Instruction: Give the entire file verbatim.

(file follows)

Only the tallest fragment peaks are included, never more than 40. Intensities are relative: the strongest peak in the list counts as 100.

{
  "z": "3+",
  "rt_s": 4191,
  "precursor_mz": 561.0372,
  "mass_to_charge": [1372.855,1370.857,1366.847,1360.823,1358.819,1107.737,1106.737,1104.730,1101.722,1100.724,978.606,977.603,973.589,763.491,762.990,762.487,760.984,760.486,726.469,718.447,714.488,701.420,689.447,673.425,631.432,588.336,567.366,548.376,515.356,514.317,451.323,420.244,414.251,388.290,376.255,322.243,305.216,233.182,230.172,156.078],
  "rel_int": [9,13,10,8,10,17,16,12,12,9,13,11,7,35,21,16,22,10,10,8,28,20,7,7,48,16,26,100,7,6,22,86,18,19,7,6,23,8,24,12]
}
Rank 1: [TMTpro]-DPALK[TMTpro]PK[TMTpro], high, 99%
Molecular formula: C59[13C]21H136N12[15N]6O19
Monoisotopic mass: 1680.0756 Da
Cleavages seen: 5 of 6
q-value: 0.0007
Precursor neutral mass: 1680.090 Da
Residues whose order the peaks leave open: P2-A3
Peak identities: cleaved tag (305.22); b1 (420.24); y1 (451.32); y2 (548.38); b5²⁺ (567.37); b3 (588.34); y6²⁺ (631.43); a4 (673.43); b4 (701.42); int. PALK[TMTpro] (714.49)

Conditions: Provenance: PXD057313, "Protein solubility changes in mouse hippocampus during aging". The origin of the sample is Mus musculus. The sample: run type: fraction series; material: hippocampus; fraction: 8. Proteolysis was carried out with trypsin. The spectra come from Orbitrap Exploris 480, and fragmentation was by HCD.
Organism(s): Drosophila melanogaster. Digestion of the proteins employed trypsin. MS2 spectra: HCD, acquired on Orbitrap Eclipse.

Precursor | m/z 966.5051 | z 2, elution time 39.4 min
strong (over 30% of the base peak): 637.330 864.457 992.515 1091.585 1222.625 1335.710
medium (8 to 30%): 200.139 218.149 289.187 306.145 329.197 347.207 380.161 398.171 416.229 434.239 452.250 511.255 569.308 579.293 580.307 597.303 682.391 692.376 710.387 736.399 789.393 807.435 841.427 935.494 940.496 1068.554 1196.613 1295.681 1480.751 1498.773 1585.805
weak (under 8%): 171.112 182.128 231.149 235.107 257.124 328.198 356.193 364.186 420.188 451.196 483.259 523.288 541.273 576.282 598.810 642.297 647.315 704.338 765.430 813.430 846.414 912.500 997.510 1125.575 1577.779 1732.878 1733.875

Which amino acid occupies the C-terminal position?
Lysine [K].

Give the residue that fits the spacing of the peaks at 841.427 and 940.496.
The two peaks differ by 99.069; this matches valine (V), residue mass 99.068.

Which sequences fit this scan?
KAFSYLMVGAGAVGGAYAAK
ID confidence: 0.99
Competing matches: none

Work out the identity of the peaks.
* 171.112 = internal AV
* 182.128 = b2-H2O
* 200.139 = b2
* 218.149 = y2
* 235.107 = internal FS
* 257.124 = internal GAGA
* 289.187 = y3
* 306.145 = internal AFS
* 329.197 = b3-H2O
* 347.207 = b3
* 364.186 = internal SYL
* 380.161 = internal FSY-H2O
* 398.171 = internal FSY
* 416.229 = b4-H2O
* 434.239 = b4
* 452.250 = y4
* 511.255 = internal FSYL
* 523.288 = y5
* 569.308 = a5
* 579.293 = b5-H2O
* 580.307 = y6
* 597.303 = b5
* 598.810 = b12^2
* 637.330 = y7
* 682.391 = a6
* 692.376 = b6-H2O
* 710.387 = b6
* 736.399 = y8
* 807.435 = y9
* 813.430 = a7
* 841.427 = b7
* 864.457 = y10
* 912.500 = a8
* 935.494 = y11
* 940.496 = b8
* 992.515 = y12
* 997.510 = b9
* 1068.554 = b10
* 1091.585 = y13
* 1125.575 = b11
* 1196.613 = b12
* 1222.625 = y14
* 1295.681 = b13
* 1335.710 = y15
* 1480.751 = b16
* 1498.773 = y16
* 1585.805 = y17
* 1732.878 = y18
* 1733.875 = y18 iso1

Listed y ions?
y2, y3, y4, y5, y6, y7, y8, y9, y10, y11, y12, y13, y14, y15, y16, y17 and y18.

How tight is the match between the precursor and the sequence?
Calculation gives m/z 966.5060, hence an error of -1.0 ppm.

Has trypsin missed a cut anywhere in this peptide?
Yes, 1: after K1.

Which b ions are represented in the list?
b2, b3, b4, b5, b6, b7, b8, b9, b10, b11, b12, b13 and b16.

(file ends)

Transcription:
Only the tallest fragment peaks are included, never more than 40. Intensities are relative: the strongest peak in the list counts as 100.

{
  "z": "3+",
  "rt_s": 4191,
  "precursor_mz": 561.0372,
  "mass_to_charge": [1372.855,1370.857,1366.847,1360.823,1358.819,1107.737,1106.737,1104.730,1101.722,1100.724,978.606,977.603,973.589,763.491,762.990,762.487,760.984,760.486,726.469,718.447,714.488,701.420,689.447,673.425,631.432,588.336,567.366,548.376,515.356,514.317,451.323,420.244,414.251,388.290,376.255,322.243,305.216,233.182,230.172,156.078],
  "rel_int": [9,13,10,8,10,17,16,12,12,9,13,11,7,35,21,16,22,10,10,8,28,20,7,7,48,16,26,100,7,6,22,86,18,19,7,6,23,8,24,12]
}
Rank 1: [TMTpro]-DPALK[TMTpro]PK[TMTpro], high, 99%
Molecular formula: C59[13C]21H136N12[15N]6O19
Monoisotopic mass: 1680.0756 Da
Cleavages seen: 5 of 6
q-value: 0.0007
Precursor neutral mass: 1680.090 Da
Residues whose order the peaks leave open: P2-A3
Peak identities: cleaved tag (305.22); b1 (420.24); y1 (451.32); y2 (548.38); b5²⁺ (567.37); b3 (588.34); y6²⁺ (631.43); a4 (673.43); b4 (701.42); int. PALK[TMTpro] (714.49)

Conditions: Provenance: PXD057313, "Protein solubility changes in mouse hippocampus during aging". The origin of the sample is Mus musculus. The sample: run type: fraction series; material: hippocampus; fraction: 8. Proteolysis was carried out with trypsin. The spectra come from Orbitrap Exploris 480, and fragmentation was by HCD.
Organism(s): Drosophila melanogaster. Digestion of the proteins employed trypsin. MS2 spectra: HCD, acquired on Orbitrap Eclipse.

Precursor | m/z 966.5051 | z 2, elution time 39.4 min
strong (over 30% of the base peak): 637.330 864.457 992.515 1091.585 1222.625 1335.710
medium (8 to 30%): 200.139 218.149 289.187 306.145 329.197 347.207 380.161 398.171 416.229 434.239 452.250 511.255 569.308 579.293 580.307 597.303 682.391 692.376 710.387 736.399 789.393 807.435 841.427 935.494 940.496 1068.554 1196.613 1295.681 1480.751 1498.773 1585.805
weak (under 8%): 171.112 182.128 231.149 235.107 257.124 328.198 356.193 364.186 420.188 451.196 483.259 523.288 541.273 576.282 598.810 642.297 647.315 704.338 765.430 813.430 846.414 912.500 997.510 1125.575 1577.779 1732.878 1733.875

Which amino acid occupies the C-terminal position?
Lysine [K].

Give the residue that fits the spacing of the peaks at 841.427 and 940.496.
The two peaks differ by 99.069; this matches valine (V), residue mass 99.068.

Which sequences fit this scan?
KAFSYLMVGAGAVGGAYAAK
ID confidence: 0.99
Competing matches: none

Work out the identity of the peaks.
* 171.112 = internal AV
* 182.128 = b2-H2O
* 200.139 = b2
* 218.149 = y2
* 235.107 = internal FS
* 257.124 = internal GAGA
* 289.187 = y3
* 306.145 = internal AFS
* 329.197 = b3-H2O
* 347.207 = b3
* 364.186 = internal SYL
* 380.161 = internal FSY-H2O
* 398.171 = internal FSY
* 416.229 = b4-H2O
* 434.239 = b4
* 452.250 = y4
* 511.255 = internal FSYL
* 523.288 = y5
* 569.308 = a5
* 579.293 = b5-H2O
* 580.307 = y6
* 597.303 = b5
* 598.810 = b12^2
* 637.330 = y7
* 682.391 = a6
* 692.376 = b6-H2O
* 710.387 = b6
* 736.399 = y8
* 807.435 = y9
* 813.430 = a7
* 841.427 = b7
* 864.457 = y10
* 912.500 = a8
* 935.494 = y11
* 940.496 = b8
* 992.515 = y12
* 997.510 = b9
* 1068.554 = b10
* 1091.585 = y13
* 1125.575 = b11
* 1196.613 = b12
* 1222.625 = y14
* 1295.681 = b13
* 1335.710 = y15
* 1480.751 = b16
* 1498.773 = y16
* 1585.805 = y17
* 1732.878 = y18
* 1733.875 = y18 iso1

Listed y ions?
y2, y3, y4, y5, y6, y7, y8, y9, y10, y11, y12, y13, y14, y15, y16, y17 and y18.

How tight is the match between the precursor and the sequence?
Calculation gives m/z 966.5060, hence an error of -1.0 ppm.

Has trypsin missed a cut anywhere in this peptide?
Yes, 1: after K1.

Which b ions are represented in the list?
b2, b3, b4, b5, b6, b7, b8, b9, b10, b11, b12, b13 and b16.